Findings & Footnotes

The current issue of the open-access Heidelberg Journal of Religions on the Internet (Vol. 14) is devoted to the impact of online religion on faith communities. There is much conjecture about how online involvement affects religious belonging and community but not much actual research about this relationship in all its variety of settings and contexts. An introductory article focuses on the theoretical aspects on the online-community connection, arguing that existing research has too often viewed Internet involvement as detrimental to religious community, leading to eventual secularization. The editors and contributors tend not to see such a secularizing effect, and instead posit a more dynamic, “entangled” process, where both online and real communities interact with and affect each other. This is clearly on view in an article about how monasteries have changed through their heavy investment in an online presence.

The online component of some monasteries has brought in financial revenue (through sales of books and artwork) as well as attracting more initiates —sometimes from far-flung places and unusual backgrounds—as a result of their personal searches on monasticism, bypassing the (often declining) role of local Catholic schools in forming such a vocation. The Internet, in effect, brings the world into the monastery, creating more connections with everyday life, but, on the downside, potentially threatens the quietude of the monastic community. Other articles in this issue include a look at how even Twitter users can create a new kind of community, using the case study of a British Muslim protest event; a study of how Jehovah’s Witnesses may show some discrepancies between personal and group views of their media and social media use; and an analysis of the way the multisite megachurch LifePoint, spanning three continents, uses the Internet both to promote official church teachings and activities and to build intimate and private communication between members. This issue can be downloaded at:



The Future of Catholicism in America (Columbia University Press, $35), edited by Patricia O’Connell Killen and Mark Silk, sets out to chart the uncertain and most likely pluriform future of Catholics in the U.S. The book’s introduction divides recent American Catholic history into three phases—“Vatican II Catholicism” (1959–1978), marked by a liberal turn to social action and more progressive theology; the “Reform of the Reform” (1978–2013), where orthodox Catholicism, often tied to conservative social policy, reframed the meaning of Vatican II under Pope John Paul II and Benedict XIV; and “Restoring the Spirit of Vatican II” (2013–present), where Pope Francis is seeking to resume the liberal reforms of the first era. The editors acknowledge that there are themes and issues running across those timelines, such as the sex abuse crisis, and suggest that pluralism and conflict rather than liberal or conservative consensus will mark American Catholicism in the future. They also point out that Catholic social science has often reflected these divisions in the church, with “little of its analysis [having] escaped in-house ideological struggles to control the narrative of the [Second Vatican Council] and to shape the meaning and interpretation of its outcome.”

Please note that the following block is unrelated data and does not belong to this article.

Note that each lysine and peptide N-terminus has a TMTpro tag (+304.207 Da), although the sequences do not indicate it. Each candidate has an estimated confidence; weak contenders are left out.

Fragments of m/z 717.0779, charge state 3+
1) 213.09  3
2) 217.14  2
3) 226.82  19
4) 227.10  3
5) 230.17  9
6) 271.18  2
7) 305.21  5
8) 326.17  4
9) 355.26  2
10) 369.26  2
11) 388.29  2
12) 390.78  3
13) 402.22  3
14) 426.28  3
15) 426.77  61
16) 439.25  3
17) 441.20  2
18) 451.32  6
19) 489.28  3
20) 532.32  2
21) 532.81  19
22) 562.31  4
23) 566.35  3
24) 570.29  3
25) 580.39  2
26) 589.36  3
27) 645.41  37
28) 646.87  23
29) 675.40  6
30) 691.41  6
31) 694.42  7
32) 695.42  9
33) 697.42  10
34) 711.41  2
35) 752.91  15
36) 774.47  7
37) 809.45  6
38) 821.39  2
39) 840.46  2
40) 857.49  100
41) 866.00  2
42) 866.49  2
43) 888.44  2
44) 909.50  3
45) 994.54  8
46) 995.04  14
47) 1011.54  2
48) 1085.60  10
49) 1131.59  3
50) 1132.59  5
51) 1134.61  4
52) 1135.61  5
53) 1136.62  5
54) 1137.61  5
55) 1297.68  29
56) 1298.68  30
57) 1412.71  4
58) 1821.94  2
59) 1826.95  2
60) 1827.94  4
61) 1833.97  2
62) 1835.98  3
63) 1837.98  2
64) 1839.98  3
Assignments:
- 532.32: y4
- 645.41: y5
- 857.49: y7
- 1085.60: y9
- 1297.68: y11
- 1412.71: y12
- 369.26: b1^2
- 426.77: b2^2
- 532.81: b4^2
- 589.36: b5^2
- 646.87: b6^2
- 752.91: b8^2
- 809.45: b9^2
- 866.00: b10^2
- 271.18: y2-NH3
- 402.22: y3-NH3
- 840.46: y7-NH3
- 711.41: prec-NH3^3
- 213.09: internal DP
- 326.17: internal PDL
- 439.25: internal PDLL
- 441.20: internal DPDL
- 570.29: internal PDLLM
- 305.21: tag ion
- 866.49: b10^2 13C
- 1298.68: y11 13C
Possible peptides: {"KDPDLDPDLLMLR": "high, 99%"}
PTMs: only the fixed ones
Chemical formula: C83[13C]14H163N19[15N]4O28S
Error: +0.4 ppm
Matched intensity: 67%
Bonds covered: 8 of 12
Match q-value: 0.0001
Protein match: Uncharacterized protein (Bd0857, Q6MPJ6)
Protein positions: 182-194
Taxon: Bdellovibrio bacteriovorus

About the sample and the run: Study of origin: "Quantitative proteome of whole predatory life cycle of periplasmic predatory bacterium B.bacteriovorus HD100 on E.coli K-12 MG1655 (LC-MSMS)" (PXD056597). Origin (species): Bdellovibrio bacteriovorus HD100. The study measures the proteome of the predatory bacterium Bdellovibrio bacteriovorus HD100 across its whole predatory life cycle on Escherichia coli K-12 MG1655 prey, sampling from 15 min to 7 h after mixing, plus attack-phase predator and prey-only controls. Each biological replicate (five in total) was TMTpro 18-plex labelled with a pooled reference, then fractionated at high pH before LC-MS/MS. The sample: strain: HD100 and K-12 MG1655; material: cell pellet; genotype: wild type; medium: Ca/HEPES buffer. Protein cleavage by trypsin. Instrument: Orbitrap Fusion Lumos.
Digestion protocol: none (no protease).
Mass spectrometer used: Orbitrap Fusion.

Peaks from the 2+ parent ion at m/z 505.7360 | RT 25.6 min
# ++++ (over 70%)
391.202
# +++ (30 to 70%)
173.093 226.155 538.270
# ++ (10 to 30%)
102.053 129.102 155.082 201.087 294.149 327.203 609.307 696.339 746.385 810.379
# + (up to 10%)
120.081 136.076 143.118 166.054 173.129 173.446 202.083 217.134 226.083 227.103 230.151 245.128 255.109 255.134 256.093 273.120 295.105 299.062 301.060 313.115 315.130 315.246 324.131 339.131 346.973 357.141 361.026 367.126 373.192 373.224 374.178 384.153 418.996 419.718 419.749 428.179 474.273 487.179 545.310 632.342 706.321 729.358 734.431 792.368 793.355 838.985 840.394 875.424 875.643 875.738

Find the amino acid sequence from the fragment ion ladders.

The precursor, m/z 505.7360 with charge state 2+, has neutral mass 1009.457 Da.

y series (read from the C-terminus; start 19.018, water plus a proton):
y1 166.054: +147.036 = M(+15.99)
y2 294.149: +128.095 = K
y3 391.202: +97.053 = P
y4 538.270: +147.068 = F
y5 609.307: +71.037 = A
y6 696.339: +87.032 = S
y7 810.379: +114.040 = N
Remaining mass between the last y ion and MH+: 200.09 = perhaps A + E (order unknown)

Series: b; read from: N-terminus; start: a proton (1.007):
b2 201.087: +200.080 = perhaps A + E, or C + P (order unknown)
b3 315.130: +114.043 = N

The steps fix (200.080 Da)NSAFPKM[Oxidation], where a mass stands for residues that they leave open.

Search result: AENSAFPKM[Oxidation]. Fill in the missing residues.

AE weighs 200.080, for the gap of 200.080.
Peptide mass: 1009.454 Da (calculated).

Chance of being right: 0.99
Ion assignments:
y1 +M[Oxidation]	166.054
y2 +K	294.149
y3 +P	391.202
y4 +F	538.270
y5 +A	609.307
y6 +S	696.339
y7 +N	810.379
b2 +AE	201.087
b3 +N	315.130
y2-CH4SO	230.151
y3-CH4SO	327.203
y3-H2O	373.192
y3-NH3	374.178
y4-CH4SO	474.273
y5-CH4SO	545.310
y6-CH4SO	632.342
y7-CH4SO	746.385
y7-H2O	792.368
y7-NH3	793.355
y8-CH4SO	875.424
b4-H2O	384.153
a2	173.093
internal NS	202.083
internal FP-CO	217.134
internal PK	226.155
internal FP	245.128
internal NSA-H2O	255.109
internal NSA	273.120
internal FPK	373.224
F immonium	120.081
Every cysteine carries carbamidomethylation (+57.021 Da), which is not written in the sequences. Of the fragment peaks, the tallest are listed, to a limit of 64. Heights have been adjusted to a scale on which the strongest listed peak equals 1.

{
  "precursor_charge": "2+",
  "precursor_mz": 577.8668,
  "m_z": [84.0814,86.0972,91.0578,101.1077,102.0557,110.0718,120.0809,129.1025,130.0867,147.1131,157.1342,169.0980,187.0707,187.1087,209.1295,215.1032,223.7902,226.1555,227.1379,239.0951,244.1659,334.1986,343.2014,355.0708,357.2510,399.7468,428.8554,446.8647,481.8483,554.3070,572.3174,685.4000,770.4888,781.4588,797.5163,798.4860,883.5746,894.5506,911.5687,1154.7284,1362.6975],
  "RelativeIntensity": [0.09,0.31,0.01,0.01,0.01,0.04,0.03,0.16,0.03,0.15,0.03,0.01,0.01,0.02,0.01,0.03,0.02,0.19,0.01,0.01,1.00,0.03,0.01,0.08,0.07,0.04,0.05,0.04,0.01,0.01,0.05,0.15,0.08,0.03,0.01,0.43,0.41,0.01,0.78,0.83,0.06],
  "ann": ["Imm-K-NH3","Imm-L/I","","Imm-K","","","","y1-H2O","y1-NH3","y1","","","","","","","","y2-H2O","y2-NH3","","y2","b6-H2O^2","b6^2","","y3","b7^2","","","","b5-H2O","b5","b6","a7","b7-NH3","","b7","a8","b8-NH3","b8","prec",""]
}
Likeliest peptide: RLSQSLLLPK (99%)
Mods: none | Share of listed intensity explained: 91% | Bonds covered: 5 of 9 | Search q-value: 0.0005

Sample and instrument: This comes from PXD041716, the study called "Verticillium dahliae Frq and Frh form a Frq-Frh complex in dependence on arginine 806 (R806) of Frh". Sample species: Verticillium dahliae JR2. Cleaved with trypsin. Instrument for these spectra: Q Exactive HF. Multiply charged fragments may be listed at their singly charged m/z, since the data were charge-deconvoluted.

The rest of the contributions reflect the theme of conflict and pluralism, with even the chapters on Latinos in the American church holding out the hope that they can transcend the liberal-conservative divide through both their evangelistic fervor and participatory style with its social justice thrust. Other noteworthy chapters include a look at how the different forms of ecumenism—first between Catholics, mainline Protestants, and Jews on social action and then in the 1990s between evangelicals and Catholics on prolife and culture war issues—often constituted the church’s public face, though these shifting alliances and networks have helped to fragment and weaken Catholic identity; a look at how worship itself has become a contested rather than a common ground for Catholics, vividly seen in how the “old” Latin Mass has seen growing demand, not only from elderly but from younger Catholics as well; and a study of the public face of Catholicism by sociologist Richard Wood, which presents a case study of how different Catholic organizational actors are able to transcend narrow interests, as was seen in the health care debate of 2009–2010 (even if the sex abuse crisis has shown the opposite tendency, especially in the case of the bishops). The editors conclude with several forecasts about the probable American Catholic future, which include the unlikely return of the church to a well-defined subculture; the likelihood of a smaller church, as disaffiliation continues and a gap grows between conservative priests formed in the John Paul II era and more liberal people in the pews; the emergence of a more ethnically diverse church; and the continuation of disconnection and fragmentation.